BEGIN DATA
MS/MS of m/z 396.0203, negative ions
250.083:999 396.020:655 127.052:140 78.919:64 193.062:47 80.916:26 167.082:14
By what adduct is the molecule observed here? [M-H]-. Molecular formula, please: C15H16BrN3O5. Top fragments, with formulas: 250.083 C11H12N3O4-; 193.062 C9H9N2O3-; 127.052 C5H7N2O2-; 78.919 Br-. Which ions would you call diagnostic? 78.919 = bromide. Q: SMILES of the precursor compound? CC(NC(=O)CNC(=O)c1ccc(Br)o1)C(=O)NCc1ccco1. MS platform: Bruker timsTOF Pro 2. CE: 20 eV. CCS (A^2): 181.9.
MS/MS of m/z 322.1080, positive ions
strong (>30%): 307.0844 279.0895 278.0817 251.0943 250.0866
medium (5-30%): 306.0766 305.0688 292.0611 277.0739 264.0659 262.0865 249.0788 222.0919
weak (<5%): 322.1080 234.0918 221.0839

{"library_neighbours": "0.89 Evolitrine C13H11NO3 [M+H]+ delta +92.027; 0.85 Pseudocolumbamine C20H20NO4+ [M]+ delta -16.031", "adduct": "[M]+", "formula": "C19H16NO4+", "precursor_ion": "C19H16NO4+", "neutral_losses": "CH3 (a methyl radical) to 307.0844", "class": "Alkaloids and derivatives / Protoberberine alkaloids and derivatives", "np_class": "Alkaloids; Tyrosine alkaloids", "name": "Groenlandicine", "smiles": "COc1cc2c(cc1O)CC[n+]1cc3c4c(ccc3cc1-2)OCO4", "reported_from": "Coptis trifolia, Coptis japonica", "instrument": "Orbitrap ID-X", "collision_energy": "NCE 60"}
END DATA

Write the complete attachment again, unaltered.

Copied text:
MS/MS of m/z 396.0203, negative ions
250.083:999 396.020:655 127.052:140 78.919:64 193.062:47 80.916:26 167.082:14
By what adduct is the molecule observed here? [M-H]-. Molecular formula, please: C15H16BrN3O5. Top fragments, with formulas: 250.083 C11H12N3O4-; 193.062 C9H9N2O3-; 127.052 C5H7N2O2-; 78.919 Br-. Which ions would you call diagnostic? 78.919 = bromide. Q: SMILES of the precursor compound? CC(NC(=O)CNC(=O)c1ccc(Br)o1)C(=O)NCc1ccco1. MS platform: Bruker timsTOF Pro 2. CE: 20 eV. CCS (A^2): 181.9.
MS/MS of m/z 322.1080, positive ions
strong (>30%): 307.0844 279.0895 278.0817 251.0943 250.0866
medium (5-30%): 306.0766 305.0688 292.0611 277.0739 264.0659 262.0865 249.0788 222.0919
weak (<5%): 322.1080 234.0918 221.0839

{"library_neighbours": "0.89 Evolitrine C13H11NO3 [M+H]+ delta +92.027; 0.85 Pseudocolumbamine C20H20NO4+ [M]+ delta -16.031", "adduct": "[M]+", "formula": "C19H16NO4+", "precursor_ion": "C19H16NO4+", "neutral_losses": "CH3 (a methyl radical) to 307.0844", "class": "Alkaloids and derivatives / Protoberberine alkaloids and derivatives", "np_class": "Alkaloids; Tyrosine alkaloids", "name": "Groenlandicine", "smiles": "COc1cc2c(cc1O)CC[n+]1cc3c4c(ccc3cc1-2)OCO4", "reported_from": "Coptis trifolia, Coptis japonica", "instrument": "Orbitrap ID-X", "collision_energy": "NCE 60"}